To start with, oil is one of the products which contains mono-unsaturated fat. Monounsaturated fats are fat molecules but connected with unsaturated carbon. This kind of fat has usually liquid state and become solid when temperature decreases. Examples of monounsaturated fats from animals include red meat, fish, eggs, fowl etc. meanwhile some examples of monounsaturated fats from plants include vegetable oils, seeds, avocados etc.
The impact of monounsaturated fat is the topic of the preliminary research published in the American Heart Association’s Epidemiology and Prevention, Lifestyle and Cardiometabolic Health Scientific Sessions in March 2018 with leading authors Ph.D. Marta Guasch-Ferré and Ph.D. Geng Zong. Researchers used data of about 63400 women provided by Nurses’ Health Study as well as data of about 30000 men provided by Health Professionals Follow-Up Study. They also analyzed the configuration of participants’ diets with data extracted from food-related questionnaires administered every four years. Researchers also took into consideration other determinants which could have affected the risk of death like smoking, alcohol, calorie intake, physical activity, fruits, vegetables etc. The follow-up lasted for 22 years and there were 4588 deaths from heart-related diseases.
Researchers observed that those study members who tended to consume high amounts of monounsaturated fats from plants recorded 16% less risk of mortality compared to study members who consumed less. Furthermore, those participants who interchanged saturated fats or refined carbohydrates with proportionate calories coming from plant-based monounsaturated fat recorded 10 to 15 percent lower risk of mortality from heart-related and any-cause diseases.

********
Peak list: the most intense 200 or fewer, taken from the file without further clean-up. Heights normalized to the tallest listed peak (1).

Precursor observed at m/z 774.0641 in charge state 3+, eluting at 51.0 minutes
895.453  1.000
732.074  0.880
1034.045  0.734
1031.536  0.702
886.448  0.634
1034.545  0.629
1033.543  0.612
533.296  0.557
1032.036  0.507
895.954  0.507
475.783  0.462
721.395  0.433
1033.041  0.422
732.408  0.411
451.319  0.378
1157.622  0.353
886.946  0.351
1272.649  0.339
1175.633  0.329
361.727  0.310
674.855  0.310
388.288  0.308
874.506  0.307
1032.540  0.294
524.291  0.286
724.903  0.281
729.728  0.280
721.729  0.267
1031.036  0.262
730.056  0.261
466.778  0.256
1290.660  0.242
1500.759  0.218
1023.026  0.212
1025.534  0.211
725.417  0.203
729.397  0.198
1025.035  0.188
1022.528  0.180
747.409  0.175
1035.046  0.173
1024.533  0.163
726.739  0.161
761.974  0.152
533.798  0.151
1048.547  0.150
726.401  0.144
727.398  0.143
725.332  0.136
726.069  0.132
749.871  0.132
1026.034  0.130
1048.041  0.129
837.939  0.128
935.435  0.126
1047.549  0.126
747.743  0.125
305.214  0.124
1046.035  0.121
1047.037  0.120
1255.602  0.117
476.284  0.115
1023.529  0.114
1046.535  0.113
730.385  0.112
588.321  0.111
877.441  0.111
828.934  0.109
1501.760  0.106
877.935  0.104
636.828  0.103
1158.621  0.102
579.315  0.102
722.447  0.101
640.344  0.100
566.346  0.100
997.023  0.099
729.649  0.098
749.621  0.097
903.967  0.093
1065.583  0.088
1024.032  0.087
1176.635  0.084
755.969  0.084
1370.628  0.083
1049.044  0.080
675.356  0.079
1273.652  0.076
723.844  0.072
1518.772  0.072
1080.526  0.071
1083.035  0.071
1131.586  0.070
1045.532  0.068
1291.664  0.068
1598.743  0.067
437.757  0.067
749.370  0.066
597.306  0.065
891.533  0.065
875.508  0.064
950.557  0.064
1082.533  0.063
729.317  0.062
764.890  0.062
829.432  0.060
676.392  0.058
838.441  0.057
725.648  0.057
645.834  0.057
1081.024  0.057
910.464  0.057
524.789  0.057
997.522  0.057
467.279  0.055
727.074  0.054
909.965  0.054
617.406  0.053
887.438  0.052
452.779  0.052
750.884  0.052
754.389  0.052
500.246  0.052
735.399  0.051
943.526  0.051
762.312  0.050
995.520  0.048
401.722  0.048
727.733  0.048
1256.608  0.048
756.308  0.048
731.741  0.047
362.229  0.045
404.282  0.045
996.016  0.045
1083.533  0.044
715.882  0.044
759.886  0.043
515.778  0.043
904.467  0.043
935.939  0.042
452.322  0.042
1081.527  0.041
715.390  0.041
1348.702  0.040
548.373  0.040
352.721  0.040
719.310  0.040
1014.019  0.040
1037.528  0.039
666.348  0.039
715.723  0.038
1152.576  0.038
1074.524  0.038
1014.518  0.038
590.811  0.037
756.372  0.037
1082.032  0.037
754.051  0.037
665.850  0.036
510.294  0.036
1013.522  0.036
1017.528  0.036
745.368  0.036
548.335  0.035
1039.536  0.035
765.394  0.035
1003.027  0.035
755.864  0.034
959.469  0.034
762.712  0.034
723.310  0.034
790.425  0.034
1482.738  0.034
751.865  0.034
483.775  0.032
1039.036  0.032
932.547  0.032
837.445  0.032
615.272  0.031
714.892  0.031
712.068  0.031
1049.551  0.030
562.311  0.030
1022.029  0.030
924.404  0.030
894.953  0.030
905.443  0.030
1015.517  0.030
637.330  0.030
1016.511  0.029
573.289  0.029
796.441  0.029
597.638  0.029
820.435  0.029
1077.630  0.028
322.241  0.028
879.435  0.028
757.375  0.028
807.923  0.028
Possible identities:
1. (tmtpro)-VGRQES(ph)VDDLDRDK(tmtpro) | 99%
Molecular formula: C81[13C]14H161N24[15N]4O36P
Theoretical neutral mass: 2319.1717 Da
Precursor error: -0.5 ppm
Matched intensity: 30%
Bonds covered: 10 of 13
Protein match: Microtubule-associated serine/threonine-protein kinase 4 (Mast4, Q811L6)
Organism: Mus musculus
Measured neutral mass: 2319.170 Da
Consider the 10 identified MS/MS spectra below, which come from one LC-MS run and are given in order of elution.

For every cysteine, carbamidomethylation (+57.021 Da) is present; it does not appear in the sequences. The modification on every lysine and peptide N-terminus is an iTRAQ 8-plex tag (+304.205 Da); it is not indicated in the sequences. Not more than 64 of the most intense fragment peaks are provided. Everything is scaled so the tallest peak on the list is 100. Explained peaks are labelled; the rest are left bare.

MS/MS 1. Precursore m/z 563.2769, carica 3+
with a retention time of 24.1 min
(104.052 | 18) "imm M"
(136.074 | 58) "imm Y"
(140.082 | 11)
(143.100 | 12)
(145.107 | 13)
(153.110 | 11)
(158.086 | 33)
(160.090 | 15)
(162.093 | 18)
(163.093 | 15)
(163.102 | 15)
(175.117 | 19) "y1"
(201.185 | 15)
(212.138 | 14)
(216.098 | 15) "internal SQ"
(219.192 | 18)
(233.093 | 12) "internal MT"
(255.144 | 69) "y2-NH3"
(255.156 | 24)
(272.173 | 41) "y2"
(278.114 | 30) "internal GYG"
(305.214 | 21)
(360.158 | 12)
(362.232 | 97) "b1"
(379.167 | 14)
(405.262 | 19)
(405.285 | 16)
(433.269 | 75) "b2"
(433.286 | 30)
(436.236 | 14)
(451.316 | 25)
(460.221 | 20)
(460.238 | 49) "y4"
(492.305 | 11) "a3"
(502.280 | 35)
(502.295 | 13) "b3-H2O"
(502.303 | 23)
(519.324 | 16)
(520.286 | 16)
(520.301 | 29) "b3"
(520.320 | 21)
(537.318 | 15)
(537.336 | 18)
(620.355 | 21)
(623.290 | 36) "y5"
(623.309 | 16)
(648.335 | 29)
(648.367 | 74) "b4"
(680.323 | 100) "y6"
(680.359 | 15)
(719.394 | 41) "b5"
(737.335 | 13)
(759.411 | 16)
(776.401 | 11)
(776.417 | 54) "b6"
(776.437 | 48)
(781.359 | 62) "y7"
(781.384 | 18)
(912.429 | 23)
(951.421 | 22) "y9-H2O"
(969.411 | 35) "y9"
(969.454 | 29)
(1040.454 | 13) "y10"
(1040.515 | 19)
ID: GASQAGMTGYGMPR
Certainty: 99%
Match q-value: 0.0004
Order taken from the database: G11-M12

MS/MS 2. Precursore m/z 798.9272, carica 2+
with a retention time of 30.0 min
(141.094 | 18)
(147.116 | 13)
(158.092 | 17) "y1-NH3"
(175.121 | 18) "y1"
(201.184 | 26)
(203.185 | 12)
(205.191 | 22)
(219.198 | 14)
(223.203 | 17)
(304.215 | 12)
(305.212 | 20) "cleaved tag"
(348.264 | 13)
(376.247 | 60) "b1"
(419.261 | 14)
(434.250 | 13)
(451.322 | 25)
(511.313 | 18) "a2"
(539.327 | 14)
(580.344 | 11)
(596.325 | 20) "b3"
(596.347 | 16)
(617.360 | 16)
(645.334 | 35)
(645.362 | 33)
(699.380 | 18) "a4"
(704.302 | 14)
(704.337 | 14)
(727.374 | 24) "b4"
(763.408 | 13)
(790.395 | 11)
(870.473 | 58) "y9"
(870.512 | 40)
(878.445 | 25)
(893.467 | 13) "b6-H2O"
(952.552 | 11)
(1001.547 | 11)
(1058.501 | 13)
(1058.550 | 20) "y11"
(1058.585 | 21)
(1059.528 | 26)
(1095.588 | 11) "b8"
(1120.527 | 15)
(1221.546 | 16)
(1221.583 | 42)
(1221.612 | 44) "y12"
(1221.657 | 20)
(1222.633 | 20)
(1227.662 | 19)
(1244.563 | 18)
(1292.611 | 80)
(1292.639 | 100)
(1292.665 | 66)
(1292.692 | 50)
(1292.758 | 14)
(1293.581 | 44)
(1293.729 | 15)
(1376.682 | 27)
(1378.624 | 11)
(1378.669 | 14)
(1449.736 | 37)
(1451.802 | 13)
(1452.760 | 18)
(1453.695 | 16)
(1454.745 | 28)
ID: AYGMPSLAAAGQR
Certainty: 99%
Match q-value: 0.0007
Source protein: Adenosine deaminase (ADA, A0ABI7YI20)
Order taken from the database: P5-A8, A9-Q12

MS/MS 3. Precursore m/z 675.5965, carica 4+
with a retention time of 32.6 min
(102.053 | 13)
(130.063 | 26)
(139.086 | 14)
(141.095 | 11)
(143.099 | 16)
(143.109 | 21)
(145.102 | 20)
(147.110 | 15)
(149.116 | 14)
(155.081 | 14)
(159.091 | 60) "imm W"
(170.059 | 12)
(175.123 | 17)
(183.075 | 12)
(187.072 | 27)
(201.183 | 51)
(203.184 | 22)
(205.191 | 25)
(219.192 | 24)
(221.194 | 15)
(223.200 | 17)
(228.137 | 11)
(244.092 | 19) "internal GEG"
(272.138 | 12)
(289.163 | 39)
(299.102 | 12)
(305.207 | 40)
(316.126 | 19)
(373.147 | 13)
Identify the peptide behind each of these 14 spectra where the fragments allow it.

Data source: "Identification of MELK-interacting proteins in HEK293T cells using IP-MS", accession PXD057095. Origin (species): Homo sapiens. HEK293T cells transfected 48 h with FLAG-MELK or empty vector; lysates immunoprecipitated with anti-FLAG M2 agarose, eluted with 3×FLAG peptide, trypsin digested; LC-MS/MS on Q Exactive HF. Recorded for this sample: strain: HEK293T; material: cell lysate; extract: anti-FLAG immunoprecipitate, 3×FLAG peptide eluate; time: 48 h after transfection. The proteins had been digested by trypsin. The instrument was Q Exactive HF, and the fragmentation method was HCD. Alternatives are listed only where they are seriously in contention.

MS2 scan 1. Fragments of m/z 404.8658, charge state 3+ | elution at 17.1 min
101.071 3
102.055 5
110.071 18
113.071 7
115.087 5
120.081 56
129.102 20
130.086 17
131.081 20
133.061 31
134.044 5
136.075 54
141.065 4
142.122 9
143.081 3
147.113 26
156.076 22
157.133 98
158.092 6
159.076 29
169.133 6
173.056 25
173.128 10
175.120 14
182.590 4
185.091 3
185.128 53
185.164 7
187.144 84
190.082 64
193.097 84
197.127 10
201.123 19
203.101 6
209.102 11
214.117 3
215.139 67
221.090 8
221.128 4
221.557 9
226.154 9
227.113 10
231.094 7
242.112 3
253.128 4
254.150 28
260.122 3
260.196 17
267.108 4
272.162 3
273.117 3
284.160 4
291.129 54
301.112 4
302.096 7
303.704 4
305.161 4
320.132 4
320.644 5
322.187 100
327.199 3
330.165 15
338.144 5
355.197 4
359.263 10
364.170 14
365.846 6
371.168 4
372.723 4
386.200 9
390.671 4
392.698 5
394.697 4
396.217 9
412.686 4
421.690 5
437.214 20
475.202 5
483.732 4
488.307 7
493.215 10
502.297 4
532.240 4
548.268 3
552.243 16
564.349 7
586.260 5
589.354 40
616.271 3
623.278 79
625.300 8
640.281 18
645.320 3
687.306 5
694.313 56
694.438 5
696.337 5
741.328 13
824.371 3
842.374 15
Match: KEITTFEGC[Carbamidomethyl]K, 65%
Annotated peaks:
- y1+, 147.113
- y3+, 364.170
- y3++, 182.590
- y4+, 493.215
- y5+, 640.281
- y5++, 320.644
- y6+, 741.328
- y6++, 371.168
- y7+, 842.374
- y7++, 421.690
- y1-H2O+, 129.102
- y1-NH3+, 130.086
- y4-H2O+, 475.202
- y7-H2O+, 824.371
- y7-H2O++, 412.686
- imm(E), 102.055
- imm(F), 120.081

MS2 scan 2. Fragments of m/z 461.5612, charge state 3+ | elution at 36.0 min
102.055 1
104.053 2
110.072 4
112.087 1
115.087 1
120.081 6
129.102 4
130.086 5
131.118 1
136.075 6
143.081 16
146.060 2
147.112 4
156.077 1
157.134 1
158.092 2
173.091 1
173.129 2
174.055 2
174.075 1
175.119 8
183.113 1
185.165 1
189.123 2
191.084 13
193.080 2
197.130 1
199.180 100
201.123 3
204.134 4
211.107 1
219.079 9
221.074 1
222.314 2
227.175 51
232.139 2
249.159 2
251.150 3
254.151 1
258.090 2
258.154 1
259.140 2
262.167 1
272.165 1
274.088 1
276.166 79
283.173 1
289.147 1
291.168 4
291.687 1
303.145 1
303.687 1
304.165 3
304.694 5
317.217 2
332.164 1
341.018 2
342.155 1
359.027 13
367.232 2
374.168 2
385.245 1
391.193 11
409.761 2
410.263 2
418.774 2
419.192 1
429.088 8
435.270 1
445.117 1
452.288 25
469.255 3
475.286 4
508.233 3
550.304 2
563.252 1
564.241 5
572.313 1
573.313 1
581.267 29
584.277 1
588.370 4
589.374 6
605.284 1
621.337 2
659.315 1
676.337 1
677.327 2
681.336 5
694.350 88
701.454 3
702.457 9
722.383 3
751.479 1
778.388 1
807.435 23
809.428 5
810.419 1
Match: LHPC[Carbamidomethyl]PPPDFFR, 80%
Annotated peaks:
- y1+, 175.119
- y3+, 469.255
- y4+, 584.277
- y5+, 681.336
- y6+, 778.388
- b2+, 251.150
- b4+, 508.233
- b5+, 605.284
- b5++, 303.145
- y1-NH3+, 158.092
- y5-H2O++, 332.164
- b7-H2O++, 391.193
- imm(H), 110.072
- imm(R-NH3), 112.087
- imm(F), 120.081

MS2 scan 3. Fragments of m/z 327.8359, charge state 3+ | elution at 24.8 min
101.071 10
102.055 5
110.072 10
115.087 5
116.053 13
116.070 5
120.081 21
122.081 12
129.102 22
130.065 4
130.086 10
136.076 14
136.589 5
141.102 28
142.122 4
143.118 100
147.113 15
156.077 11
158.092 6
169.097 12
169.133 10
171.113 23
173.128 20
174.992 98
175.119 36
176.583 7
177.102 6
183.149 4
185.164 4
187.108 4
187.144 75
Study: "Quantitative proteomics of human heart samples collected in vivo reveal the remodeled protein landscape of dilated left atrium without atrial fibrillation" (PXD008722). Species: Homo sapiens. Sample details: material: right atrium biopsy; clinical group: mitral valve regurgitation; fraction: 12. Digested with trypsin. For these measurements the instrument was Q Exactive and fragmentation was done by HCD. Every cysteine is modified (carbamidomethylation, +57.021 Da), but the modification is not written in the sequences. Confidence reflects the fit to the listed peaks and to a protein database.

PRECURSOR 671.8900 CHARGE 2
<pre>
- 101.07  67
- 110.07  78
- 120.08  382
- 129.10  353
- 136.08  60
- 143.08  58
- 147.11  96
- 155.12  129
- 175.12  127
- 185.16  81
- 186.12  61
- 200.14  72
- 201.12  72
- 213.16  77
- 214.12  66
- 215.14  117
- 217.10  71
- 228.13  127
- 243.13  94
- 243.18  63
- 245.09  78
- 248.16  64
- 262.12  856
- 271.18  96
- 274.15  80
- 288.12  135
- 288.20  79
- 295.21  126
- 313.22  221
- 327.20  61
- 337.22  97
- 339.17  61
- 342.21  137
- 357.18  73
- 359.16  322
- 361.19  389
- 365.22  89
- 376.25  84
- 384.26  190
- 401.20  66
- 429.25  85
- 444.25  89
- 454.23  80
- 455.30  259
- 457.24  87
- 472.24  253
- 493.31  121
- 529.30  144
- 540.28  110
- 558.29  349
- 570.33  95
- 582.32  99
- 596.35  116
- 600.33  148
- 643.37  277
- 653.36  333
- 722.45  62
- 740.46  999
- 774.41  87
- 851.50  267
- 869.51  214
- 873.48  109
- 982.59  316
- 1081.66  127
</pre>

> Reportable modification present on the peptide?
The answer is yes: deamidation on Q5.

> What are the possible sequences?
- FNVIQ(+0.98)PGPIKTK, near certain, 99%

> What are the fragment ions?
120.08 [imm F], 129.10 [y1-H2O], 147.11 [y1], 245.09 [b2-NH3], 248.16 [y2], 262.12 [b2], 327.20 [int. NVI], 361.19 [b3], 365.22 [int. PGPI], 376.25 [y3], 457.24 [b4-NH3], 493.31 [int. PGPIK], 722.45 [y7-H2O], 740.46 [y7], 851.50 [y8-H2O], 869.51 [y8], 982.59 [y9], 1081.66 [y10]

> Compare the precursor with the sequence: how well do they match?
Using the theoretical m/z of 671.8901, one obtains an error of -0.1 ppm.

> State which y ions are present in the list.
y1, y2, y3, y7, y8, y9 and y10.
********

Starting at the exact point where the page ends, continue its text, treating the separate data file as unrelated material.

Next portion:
Moreover, those participants who tended to consume a high amount of monounsaturated fat from animals recorded a 21% higher chances of any-cause deaths. Participants who interchanged consumption of animal-based monounsaturated fats with plant-based monounsaturated fats, having the same amount of calories, recorded an any-cause mortality reduction by 26%.
Since this study is preliminary, these results only express the significance of the amount and also the source of the monounsaturated fatty acids. For this reason, also adding the fact that participants’ food consumption was analyzed from self-reporting, the preliminary study does not prove the causes and effects of the current issue but it only represents a trend which can be an encouragement for future specific research.